Emotion in Conflict

Leadership conflict also goes a step further for me with regard to the presence of emotion, the emotional competence of those in conflict to respond effectively, and the responsibility to do so. The presence of conflict means the presence of threat, which triggers a natural fight or flight response; whether or not the perceived threat is an actual one. We’re talking immediate here, with no paused attention or rationalisation. OR the created relational affect of one person with power and another with none in conflict. The physiological changes can still automatically occur, even when we chose to ‘fight’ or stay in the situation and exert effort to communicate, engage or resolve whatever is present. And at the same time our micro-expressions are ever present, betraying our intended approach: our choice to override biology with rationality and choose what we communicate. Biologically, I can see and interpret your non-verbals when you feel threatened. Not because I’m a body language expert but because I’m a human too and we’re designed to interpret how each other feel. At this point I can perceive without attention and react to a physiological display of feeling ‘threatened’, which then emits threat. In that case my auto-bio response is defence (fight or flight again). We mirror. We are both interpreting threat. We confront, or not.

The beauty of being human and not ape is meta-cognition, 3rd-order thinking (some evolutionary psychologists argue this is how we evolved, for others it was hallucinogenics that enabled this – oops another occupationally hazardous digression), including the ability to be an objective moderator of subjective experience and thoughts. We have the ability to: notice our physiological fight or flight; override it; make choices to act in spite of it; and notice that others’ non-verbals (our immediate interpretation of their position) may not be an attempt to threaten, but their own perception of feeling threatened. And if you’re the leader here, with the power, the Other is on the back foot.

Aside of whatever role you happen to find yourself in, leadership is a choice. In Neil’s workshop he offered out that choice for consideration, and gestured that with leadership comes the responsibility for approaching conflict with leadership. This for me means leadership in conflict comes with the responsibility of demonstrating emotional intelligence. To make choices regarding visible (or anticipated) emotion that balance power and maintain comfort with discomfort to engage in meaningful dialogue. And to be aware of and prepared to acknowledge this. This can be as simple as finding more respectful ways of asking ‘why’? Like ‘I wonder what your thinking is there’ or ‘I’m interested to understand what’s important to you’ or ‘what do you mean by…’. Though potentially too simple without context, it’s that not-knowing perspective mentioned previously.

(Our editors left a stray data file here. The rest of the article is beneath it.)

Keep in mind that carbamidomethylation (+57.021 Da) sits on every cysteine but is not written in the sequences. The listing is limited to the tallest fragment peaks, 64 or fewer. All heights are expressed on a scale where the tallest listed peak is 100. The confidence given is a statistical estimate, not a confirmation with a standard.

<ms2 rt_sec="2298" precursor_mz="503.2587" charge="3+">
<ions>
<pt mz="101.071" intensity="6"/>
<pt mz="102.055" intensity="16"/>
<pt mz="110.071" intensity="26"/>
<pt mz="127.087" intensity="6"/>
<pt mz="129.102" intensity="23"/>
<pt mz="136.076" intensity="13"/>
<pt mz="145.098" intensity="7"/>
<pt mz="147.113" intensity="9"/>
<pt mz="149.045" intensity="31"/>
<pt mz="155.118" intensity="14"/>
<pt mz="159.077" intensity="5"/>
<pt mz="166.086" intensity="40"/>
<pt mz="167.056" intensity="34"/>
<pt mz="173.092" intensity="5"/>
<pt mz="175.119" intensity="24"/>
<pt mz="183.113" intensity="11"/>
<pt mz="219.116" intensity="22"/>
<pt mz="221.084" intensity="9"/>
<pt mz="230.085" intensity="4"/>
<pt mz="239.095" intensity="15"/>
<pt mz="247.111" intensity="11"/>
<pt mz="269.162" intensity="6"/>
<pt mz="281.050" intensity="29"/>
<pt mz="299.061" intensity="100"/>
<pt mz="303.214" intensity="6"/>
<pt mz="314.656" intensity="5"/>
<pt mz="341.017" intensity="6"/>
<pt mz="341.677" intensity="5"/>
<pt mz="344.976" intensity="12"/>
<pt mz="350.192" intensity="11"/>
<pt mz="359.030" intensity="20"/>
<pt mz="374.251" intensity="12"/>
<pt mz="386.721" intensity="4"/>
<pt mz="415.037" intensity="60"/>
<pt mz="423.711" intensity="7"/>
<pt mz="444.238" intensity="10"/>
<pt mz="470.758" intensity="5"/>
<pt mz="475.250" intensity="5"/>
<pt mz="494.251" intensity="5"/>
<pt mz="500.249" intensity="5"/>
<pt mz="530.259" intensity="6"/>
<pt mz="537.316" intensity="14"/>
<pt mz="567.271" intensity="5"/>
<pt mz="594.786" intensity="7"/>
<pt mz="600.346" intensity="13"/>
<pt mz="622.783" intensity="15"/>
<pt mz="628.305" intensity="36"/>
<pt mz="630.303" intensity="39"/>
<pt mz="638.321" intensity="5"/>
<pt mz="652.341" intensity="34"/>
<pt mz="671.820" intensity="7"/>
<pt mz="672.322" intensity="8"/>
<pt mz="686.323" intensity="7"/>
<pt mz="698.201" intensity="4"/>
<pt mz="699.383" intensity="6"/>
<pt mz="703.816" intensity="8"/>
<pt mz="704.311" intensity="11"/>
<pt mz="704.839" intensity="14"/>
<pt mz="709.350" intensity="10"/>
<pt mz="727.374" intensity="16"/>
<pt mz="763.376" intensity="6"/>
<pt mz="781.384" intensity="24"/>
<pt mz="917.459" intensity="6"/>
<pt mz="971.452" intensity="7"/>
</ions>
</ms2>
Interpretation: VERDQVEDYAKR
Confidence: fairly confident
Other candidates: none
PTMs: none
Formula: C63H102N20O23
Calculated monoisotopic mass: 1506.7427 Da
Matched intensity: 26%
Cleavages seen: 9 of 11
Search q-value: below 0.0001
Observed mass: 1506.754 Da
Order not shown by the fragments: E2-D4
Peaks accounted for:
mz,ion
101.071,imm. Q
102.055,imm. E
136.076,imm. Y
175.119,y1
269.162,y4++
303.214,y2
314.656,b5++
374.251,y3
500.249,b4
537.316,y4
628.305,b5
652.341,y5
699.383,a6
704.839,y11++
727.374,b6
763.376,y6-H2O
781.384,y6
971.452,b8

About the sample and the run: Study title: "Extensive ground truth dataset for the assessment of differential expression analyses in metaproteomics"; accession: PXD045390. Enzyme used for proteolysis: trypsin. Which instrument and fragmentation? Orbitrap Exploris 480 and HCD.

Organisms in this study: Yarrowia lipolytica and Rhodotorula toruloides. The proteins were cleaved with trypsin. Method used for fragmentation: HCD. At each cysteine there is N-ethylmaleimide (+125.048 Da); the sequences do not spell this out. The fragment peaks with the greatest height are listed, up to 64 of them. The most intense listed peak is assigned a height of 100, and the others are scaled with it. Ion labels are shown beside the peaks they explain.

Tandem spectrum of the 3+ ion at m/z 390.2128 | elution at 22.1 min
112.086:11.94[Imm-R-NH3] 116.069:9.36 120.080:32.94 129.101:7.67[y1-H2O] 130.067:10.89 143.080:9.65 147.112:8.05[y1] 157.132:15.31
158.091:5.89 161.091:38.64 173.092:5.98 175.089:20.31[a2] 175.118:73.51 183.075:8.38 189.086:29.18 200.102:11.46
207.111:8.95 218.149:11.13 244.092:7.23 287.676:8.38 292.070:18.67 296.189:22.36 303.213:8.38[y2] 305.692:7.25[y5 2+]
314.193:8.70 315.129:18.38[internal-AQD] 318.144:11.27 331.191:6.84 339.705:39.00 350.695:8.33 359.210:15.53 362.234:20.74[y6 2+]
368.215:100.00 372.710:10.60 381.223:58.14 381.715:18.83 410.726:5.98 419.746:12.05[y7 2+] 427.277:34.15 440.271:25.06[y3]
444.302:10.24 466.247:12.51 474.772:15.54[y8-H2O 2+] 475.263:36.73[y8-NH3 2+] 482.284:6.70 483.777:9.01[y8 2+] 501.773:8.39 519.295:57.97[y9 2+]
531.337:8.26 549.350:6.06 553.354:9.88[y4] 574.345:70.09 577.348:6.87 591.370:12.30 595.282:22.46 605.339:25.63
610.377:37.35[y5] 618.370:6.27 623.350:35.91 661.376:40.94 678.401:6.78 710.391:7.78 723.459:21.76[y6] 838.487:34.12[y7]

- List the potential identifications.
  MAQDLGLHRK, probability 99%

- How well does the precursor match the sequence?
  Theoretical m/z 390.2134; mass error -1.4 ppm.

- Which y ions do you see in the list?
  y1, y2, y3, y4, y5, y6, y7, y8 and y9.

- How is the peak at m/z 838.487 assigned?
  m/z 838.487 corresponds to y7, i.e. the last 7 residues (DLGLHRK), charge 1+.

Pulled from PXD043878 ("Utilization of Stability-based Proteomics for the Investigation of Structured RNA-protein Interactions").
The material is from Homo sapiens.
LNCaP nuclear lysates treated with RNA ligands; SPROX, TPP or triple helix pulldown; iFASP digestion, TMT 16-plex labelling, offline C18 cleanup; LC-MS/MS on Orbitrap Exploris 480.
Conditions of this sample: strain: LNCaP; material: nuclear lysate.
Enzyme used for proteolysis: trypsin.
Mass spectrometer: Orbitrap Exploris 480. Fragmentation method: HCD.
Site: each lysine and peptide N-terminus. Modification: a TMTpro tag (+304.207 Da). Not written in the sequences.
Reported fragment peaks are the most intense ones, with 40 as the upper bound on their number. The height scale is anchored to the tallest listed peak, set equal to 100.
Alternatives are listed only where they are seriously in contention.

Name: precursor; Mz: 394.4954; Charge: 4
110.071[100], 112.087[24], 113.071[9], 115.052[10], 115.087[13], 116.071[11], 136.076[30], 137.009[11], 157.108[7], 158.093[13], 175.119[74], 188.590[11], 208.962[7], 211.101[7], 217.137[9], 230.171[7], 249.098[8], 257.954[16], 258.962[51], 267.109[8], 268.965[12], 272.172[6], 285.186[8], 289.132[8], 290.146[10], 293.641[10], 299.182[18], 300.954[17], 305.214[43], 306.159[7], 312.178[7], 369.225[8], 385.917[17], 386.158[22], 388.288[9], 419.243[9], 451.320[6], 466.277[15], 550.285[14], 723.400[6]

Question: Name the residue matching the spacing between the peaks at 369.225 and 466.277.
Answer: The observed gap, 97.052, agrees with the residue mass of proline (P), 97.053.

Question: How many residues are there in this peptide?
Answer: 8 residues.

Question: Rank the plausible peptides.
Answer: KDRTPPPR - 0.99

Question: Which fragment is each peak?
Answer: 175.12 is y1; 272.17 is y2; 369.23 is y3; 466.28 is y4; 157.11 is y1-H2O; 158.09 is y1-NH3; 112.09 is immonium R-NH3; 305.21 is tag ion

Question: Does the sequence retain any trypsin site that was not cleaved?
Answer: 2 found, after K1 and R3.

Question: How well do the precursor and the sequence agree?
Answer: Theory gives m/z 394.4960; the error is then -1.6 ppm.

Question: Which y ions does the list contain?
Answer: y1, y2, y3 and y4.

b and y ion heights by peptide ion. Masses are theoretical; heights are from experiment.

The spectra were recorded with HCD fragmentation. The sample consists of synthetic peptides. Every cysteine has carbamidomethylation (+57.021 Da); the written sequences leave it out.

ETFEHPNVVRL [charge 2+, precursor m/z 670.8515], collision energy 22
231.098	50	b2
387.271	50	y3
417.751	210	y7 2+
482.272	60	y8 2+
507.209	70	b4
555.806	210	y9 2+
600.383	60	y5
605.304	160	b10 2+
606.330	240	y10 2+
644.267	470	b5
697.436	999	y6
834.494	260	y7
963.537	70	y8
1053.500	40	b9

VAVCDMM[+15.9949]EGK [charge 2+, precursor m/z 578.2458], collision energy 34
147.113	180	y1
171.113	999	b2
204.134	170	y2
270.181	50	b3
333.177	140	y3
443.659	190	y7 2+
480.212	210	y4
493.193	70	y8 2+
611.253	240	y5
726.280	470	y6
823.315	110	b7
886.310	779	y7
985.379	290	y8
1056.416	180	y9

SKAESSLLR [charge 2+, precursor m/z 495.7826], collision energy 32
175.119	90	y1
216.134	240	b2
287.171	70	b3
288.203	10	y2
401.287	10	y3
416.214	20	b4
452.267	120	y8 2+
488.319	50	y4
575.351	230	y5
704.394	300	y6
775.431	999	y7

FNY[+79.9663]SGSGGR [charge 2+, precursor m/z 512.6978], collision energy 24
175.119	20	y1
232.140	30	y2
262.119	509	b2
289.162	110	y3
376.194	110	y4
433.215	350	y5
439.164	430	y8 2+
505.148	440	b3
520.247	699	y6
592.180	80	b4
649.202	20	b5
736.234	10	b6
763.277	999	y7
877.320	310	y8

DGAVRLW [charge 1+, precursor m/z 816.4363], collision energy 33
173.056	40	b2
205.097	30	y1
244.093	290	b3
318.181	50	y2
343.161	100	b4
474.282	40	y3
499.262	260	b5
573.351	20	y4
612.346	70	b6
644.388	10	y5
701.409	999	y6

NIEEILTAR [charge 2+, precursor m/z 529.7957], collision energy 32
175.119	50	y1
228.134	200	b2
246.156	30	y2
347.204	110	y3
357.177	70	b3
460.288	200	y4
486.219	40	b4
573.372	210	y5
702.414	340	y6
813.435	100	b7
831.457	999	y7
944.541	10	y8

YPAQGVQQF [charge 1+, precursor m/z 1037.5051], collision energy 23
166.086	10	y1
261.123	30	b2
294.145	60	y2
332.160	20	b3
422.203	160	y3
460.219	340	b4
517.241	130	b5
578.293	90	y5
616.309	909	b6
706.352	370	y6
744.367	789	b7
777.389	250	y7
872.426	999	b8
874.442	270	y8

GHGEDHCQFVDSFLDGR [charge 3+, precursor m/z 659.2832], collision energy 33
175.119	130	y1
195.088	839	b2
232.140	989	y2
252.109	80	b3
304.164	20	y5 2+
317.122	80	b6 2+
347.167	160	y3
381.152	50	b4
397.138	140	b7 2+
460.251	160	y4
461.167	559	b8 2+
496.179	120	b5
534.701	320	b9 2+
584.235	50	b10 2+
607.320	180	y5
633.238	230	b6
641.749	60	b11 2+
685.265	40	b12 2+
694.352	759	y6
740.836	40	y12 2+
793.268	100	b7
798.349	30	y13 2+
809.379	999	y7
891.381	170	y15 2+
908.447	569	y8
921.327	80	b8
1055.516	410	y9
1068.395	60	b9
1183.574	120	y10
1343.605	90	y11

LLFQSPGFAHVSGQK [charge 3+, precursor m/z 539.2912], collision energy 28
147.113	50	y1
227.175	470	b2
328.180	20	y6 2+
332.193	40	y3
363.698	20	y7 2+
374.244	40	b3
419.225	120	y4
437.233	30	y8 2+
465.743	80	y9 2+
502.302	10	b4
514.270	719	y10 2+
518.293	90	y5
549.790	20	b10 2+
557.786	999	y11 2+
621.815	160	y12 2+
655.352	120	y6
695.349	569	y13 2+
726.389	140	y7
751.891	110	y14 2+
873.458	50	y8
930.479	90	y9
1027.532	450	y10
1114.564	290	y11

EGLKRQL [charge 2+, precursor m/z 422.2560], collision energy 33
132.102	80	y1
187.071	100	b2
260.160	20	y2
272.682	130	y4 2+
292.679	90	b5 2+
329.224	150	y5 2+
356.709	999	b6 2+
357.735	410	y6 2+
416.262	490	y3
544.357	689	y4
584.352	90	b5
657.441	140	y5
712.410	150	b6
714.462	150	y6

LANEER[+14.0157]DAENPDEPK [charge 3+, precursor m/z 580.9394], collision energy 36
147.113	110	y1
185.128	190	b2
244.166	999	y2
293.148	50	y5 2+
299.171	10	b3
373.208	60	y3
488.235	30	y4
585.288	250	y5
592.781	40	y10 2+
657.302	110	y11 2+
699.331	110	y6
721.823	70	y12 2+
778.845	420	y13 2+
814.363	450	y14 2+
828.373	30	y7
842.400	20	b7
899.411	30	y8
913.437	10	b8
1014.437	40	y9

Learning through constructive conflict

True learning is going to place of ‘stretch’ and engaged flow, where it’s safe enough to challenge existing ideas and beliefs, and being open to consider those of others. It’s Maslow’s self-actualising – whom I’ll continue to champion, as despite being old his theories hold relevancy. Leadership in learning enables constructive conflict to facilitate learning:

Somewhere in between pedagogy and andragogy, there is a place. A sweet spot. Where responsive intuitive leadership enables conflict, curiosity and true learning. Superseded by doing something different, because you choose to.You’ll find me there – growing in the komorebi.

I love my work because observing from equipoise is the most rewarding place to be; collaboratively learning with mutual benefit. I thank everyone who has attended something I’ve facilitated this year for providing that for me. And all those brain-achingly good 1:1s! More importantly those who have enabled this for me, by being exceptional leaders in learning.

“If the smartest person in the room is you – you’re in the wrong room” – Richard Tirendi

Fact, perception or mindset?

Analogies and Metaphors

The world is infinitely complex, and any attempt to simplify, which means the elimination of contradictory elements, will fail to capture that complexity. One can, however, attempt to compress or condense those elements into a more abbreviated or altered form. That is the role of metaphor.
— Kit White, 101 Things to Learn in Art School (first spotted here)

In was in the woods, in my wellies, a long time ago, when my sister said to me proudly “my dad knows these woods like the back of his hand”. (If you’re thinking ‘isn’t that a smilie’ – just go with the narrative)
So I took of my glove, and studied the back of my hand to learn about the woods. Then checked the other before concluding that my Dad’s hand must have a map on it, because mine clearly didn’t. His hand was easily big enough for a map.

I’ve been pondering since a few months back, and listening out for language used to describe concepts and application of theories, through metaphors and analogies.

One of my books (my ‘would be’ #mysixbooks as David G shares here) is full of metaphors. Miller and Rollnick describe strength focused collecting summaries as picking a bouquet of flowers and handing it to someone, in motivational interviewing. Another is the climbing to the top of the mountain with patience and acceptance before change is approached. That motivational interviewing is like dancing, the music is the spirit and the steps are the skills – collaborating, coming alongside. And not forgetting the empathy pit analogy.

I hear how they can bridge a gap and enable assimilation of a new concept or theory. I’ve first hand seen the lightbulb moments afforded by an effective abstract figure of speech.
Equally so, a poorly placed metaphor or analogy can create distance between the speaker and listener/group/reader. With the potential to further confuse.
I wonder, is your analogy fitting for you? Or your audience?
Does it help you understand?
Or will it help the person you’re talking to understand?